I’m only in my first semester but I’m already quickly learning that the biggest part of my online classes at the University of Alberta is going to be our weekly discussion groups, as others have noted this before here at HLS. Getting a good discussion group can make or break you in an online class because each member of the group is relying on all the other members to make their posts and write their responses so that they have something to respond to. I’ve gotten really like this first semester and been put into a couple of really stellar discussion groups with some really interesting colleagues who I am enjoying talking with and learning from.
But obviously, as with any group of people, you’re going to come upon times and topics where you don’t always agree with one another. So, how do you deal with that? If a divisive topic, like the checkered past of a revered historical LIS figure, for example, comes up in your online discussion group, how do you handle debating the topic in a respectful fashion with the group of people you have to work with for the rest of the semester (and maybe on other classes again in the future)?
This has happened in both of my classes this semester, it always will because no group of people meeting week after week to talk is going to be able to keep controversy out of the discussion 100% of the time. What’s interesting to me, and why I decided this would be my topic this month, is that it played out differently in both of my classes. So, let’s review what strategies we can use when this type of situation arises and we know we have to keep working with the same group of people.
Let’s go back to my earlier example of Melvil Dewey because he’s bound to come up in many an MLIS student’s academic career. Let’s say we’re having a discussion about him just focusing on the good works he did, and then someone brings up the question of the controversies surrounding him. It’s our social responsibility as librarians to talk about the bad with the good and the good with the bad. Best case scenario is that everyone agrees and you have that discussion. But what if this is a debate that becomes heated because one or more members of the group disagree and think we can just ignore Dewey’s bad behaviour because of all the good he did? How do you engage in discourse without damaging your relationship with your discussion colleagues?
Try to keep calm and carry on
Try not to get angry. There are going to be some topics that you can’t avoid this with. We all have things that set us off and put us on the defensive and we can’t expect our distance colleagues to know what they are. You have to remember that this is not a group of people that you can walk away from once the argument is over. You have to have more discussions with them on other topics and you may encounter them in a future class. So you have to find a way to express your opinion on the topic calmly and firmly. How?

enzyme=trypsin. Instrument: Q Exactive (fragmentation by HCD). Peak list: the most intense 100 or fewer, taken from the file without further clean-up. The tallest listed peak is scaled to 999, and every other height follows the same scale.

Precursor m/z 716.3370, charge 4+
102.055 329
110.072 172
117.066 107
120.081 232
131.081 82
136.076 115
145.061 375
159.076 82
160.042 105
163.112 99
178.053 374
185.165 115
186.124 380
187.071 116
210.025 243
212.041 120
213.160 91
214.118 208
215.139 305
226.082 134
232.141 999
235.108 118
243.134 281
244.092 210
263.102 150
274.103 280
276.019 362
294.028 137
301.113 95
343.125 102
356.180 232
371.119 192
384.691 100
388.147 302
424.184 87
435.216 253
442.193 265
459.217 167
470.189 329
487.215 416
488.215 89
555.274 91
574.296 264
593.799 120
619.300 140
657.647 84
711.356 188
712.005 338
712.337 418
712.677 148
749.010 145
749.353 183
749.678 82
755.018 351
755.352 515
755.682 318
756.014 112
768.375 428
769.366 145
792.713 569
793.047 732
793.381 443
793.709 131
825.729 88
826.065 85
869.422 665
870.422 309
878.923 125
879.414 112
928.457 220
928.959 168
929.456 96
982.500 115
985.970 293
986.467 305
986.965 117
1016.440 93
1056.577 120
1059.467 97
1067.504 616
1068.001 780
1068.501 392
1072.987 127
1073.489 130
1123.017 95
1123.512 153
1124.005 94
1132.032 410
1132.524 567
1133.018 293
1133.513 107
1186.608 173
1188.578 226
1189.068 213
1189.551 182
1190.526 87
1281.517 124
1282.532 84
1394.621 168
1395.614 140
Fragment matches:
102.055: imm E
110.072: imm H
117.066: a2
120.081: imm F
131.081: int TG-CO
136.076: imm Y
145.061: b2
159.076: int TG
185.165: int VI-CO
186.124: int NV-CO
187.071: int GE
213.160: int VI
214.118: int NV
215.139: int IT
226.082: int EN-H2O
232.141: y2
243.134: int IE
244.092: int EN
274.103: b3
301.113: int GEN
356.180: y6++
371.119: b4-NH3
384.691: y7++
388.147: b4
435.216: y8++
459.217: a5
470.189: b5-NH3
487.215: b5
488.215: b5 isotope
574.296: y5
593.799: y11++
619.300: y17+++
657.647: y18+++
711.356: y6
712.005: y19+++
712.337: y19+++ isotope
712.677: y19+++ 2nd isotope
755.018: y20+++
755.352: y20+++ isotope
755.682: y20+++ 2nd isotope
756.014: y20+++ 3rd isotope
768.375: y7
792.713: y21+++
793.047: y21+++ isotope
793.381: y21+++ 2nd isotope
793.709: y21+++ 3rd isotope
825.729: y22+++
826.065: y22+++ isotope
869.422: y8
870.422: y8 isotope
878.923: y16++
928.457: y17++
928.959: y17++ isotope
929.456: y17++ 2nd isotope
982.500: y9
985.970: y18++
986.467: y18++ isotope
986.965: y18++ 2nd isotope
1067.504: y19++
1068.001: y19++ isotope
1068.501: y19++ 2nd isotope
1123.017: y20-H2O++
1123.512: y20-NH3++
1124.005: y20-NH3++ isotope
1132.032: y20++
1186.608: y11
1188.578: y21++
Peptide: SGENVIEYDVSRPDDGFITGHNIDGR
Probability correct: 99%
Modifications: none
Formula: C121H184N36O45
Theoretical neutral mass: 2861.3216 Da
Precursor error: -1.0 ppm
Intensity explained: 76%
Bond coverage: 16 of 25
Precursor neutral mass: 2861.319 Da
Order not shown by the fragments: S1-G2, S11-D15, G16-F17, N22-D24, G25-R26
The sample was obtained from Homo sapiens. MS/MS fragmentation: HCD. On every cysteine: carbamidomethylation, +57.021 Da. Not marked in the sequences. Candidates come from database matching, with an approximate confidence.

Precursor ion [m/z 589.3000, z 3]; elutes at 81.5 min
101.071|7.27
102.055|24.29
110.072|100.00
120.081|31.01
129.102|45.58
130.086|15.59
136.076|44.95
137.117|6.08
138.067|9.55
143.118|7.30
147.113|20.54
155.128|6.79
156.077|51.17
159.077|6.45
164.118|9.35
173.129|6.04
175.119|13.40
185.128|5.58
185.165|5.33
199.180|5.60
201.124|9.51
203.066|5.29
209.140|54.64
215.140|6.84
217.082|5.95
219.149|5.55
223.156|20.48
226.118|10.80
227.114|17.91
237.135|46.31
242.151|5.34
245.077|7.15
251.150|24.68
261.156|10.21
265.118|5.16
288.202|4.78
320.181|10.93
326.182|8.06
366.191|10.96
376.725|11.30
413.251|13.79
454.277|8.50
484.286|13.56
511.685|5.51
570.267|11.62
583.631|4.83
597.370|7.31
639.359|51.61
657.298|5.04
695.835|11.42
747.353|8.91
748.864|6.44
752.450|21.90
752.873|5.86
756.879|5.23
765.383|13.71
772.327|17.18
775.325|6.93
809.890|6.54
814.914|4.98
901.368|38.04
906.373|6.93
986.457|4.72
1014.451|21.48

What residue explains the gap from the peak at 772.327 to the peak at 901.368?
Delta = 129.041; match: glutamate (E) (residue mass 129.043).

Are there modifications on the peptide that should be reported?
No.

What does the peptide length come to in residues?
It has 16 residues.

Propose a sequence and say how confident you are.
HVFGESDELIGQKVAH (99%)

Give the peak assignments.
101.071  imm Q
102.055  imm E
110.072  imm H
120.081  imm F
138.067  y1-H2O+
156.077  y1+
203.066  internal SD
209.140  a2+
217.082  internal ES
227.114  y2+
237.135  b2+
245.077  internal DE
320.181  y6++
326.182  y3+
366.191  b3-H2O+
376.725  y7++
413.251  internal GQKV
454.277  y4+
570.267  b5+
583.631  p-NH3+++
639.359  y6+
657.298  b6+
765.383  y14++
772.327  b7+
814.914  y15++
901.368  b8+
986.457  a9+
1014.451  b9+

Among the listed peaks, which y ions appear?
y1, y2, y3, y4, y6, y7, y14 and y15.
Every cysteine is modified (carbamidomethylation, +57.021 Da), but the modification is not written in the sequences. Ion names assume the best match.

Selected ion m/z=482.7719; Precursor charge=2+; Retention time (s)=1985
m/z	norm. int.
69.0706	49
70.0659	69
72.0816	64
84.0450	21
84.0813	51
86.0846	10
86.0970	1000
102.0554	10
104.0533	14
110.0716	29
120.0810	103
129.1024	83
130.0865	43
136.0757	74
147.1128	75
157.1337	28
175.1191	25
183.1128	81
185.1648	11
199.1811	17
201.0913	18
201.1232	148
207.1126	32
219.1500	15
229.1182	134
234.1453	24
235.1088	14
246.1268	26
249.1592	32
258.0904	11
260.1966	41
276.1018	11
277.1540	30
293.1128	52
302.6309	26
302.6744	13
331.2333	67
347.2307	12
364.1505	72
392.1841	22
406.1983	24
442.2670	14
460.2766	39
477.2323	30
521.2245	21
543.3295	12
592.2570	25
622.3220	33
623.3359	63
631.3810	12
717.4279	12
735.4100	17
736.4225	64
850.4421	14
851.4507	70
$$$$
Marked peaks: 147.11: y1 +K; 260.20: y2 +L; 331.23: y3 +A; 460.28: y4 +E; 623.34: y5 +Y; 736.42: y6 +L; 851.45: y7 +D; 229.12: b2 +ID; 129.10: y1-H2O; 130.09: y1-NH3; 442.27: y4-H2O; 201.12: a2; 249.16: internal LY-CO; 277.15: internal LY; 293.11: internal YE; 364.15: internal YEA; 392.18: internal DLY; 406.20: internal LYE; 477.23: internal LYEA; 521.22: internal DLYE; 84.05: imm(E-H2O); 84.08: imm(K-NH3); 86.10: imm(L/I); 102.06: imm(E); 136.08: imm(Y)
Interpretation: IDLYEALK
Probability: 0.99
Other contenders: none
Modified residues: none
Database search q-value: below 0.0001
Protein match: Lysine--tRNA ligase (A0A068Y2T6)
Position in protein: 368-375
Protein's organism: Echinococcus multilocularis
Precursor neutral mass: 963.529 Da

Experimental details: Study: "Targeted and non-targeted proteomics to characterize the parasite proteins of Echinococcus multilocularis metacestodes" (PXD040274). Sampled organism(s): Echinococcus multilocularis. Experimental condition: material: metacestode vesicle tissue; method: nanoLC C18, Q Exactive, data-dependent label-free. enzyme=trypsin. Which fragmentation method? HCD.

Try sticking to the facts; but if that doesn’t work, try and make a personal connection
Using facts and quoting sources to back up your argument is a definite perk of an online discussion. You have time to find that information out and incorporate it into your argument in a thoughtful and constructive way. This isn’t always going to work because there are people who will argue with facts and they may counter that their experience is different from the facts you’re presenting. If you feel comfortable and safe doing it, and ONLY if you feel safe, try and make your own personal connection to the issue at hand. This is another tactic that’s not always going to work and that’s why I recommend you only do it if you feel comfortable and safe, but sometimes making a personal connection can help bring someone around on an issue. If you’re going to have to keep working with this group of people you want to be on a footing where you understand one another somewhat so you can try and avoid sensitive issues again in future discussions. And remember, that works both ways, you want to try and understand their perspective on the topic as well.
Step back, take a break, go do something else
This is the beauty of an online discussion over a face-to-face class discussion. You don’t have to respond right away. You can take some time and make a decision about whether or not getting into an argument with a discussion partner is going to be worth the emotional stress and whether or not it’s the hill you want to die on, so to speak. If you’re finding yourself unable to or unwilling to continue the discussion just disengage with it. You can stop replying to a discussion that is causing you distress at any point. A few participation marks are not worth your mental well-being in the long term.
Get your instructor involved
This should be the last step, just like if you were at work and you found yourself disagreeing with a colleague you would want to try and handle the situation yourself before you brought it to your boss because that is what your boss would expect. And your professor is the same – they’ll want to know if you tried to work things out with your classmate on your own first. But that being said if you just can’t find common ground with this classmate (or classmates), and you’re concerned that it’s going to become a bigger problem with longer-lasting ramifications, then definitely ask your instructor for some intervention. Not every discussion group is going to gel well, so if it becomes too much of an ongoing problem, you can ask to be moved to a different discussion group.